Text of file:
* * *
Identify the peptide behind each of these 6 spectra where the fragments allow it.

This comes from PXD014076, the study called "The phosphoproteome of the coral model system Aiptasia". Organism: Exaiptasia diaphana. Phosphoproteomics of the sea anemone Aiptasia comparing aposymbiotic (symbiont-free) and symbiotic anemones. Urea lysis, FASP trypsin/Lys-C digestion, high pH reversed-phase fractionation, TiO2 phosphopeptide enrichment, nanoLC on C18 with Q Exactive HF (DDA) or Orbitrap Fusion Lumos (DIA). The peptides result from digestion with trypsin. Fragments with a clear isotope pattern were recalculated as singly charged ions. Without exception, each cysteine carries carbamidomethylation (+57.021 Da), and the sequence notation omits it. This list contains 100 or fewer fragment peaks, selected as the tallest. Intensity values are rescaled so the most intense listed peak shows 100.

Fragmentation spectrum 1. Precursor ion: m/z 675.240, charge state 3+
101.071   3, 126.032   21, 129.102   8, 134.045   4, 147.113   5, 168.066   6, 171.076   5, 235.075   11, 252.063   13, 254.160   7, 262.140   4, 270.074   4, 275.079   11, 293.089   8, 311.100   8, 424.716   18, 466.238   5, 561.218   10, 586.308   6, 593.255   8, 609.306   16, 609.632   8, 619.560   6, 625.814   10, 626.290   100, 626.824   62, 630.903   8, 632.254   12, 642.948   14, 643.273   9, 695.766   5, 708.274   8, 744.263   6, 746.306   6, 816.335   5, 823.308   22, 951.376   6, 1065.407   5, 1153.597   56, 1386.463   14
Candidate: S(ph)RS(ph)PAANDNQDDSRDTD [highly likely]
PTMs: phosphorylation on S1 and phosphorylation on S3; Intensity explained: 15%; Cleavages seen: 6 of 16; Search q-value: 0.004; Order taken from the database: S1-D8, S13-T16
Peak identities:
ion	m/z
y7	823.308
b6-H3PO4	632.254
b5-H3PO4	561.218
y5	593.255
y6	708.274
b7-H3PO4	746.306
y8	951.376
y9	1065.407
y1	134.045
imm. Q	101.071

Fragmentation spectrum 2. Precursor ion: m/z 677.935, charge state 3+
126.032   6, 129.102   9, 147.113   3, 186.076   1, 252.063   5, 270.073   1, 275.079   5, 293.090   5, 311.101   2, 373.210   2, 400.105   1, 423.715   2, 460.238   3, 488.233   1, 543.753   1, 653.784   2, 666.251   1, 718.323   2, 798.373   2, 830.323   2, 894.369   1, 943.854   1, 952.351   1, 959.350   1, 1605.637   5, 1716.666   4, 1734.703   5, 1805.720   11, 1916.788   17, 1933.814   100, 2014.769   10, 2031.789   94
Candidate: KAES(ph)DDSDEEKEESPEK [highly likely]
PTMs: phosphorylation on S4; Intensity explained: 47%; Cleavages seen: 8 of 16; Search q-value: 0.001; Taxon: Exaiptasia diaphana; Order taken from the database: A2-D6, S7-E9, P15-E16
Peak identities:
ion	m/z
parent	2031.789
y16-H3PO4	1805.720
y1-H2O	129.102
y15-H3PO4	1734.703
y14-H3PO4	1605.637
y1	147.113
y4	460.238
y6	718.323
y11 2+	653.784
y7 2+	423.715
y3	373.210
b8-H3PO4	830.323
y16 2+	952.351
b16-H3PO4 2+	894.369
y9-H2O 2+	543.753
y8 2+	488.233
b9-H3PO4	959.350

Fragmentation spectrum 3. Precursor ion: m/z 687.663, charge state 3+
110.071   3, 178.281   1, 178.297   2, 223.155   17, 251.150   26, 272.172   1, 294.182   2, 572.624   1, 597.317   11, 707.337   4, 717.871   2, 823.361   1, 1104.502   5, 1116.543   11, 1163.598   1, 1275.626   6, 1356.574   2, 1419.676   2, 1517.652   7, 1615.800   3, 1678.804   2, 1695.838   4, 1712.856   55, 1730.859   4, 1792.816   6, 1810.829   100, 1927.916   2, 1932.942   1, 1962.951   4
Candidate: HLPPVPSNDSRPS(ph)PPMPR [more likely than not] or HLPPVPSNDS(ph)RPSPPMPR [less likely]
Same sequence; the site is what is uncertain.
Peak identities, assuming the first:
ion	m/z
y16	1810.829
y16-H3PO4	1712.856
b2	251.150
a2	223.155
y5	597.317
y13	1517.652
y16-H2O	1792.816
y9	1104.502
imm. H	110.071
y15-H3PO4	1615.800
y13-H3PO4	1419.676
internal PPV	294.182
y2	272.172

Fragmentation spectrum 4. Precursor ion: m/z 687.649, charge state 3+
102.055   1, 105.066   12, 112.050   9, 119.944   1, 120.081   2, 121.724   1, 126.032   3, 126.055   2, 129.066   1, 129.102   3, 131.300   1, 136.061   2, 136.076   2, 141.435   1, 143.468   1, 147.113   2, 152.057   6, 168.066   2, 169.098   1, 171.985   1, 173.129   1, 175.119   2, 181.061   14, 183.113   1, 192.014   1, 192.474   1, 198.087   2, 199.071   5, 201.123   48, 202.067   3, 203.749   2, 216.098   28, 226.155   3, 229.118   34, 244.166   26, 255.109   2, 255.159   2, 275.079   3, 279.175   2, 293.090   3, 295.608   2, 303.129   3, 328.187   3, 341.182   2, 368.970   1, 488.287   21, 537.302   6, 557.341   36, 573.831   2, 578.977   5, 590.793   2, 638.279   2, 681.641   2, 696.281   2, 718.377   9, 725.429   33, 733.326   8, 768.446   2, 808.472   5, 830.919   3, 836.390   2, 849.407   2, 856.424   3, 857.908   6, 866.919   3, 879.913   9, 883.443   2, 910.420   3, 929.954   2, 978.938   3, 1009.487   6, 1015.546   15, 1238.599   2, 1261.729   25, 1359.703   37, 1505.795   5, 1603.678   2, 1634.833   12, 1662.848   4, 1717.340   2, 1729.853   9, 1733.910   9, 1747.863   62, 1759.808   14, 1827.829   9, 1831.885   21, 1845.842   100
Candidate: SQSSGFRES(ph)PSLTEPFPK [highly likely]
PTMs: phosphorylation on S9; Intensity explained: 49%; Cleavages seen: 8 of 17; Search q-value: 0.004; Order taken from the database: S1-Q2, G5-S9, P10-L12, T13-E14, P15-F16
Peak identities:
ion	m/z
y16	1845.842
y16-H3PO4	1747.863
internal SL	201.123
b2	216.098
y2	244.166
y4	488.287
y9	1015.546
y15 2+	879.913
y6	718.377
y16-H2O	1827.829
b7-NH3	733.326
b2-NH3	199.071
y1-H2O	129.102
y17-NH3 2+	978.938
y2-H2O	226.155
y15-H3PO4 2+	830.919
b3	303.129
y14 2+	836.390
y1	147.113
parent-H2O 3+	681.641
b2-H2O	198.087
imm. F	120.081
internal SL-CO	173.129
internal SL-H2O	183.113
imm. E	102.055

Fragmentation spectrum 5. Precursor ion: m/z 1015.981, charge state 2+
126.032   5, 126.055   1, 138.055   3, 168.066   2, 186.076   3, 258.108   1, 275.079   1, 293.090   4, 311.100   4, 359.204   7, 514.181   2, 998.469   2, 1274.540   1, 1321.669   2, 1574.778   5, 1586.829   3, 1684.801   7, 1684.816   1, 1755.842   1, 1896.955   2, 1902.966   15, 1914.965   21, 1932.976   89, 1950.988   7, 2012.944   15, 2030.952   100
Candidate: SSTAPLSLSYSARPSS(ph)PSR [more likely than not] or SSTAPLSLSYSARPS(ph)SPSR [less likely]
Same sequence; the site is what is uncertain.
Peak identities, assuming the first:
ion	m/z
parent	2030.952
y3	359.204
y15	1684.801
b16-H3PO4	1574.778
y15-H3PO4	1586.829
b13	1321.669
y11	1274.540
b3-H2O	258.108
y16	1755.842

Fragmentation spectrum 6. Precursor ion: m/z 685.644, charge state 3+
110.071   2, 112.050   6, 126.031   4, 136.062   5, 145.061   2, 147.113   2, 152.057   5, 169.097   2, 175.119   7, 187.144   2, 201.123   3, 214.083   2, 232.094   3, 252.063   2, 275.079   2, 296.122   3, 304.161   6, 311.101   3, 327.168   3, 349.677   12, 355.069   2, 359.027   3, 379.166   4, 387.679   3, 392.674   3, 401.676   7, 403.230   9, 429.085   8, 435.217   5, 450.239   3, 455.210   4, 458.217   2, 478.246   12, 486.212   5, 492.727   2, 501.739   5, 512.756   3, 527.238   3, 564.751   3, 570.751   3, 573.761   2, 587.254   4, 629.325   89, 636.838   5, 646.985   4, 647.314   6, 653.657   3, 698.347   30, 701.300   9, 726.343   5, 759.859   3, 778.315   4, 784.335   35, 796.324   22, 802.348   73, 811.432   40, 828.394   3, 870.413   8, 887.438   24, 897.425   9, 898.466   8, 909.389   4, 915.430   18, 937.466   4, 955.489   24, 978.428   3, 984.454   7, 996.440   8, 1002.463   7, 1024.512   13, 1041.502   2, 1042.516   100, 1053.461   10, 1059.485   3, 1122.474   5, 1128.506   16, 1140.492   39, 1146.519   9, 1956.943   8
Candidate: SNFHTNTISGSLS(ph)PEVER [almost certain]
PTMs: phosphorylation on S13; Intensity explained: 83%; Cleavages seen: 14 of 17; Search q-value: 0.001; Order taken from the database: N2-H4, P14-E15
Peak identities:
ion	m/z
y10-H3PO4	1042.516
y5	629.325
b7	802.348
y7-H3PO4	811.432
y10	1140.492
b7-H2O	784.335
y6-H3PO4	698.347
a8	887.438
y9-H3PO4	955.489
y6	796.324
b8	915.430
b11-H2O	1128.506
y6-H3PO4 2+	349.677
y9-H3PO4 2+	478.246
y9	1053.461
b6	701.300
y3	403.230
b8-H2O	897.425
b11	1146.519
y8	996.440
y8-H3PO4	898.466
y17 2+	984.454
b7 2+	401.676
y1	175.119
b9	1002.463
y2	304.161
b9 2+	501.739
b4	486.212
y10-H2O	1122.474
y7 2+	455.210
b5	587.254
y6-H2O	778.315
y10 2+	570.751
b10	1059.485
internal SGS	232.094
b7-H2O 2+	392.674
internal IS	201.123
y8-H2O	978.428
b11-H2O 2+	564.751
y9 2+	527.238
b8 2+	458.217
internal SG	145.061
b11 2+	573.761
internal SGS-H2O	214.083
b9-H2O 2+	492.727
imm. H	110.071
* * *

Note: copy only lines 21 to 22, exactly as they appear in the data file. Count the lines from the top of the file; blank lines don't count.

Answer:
Candidate: KAES(ph)DDSDEEKEESPEK [highly likely]
PTMs: phosphorylation on S4; Intensity explained: 47%; Cleavages seen: 8 of 16; Search q-value: 0.001; Taxon: Exaiptasia diaphana; Order taken from the database: A2-D6, S7-E9, P15-E16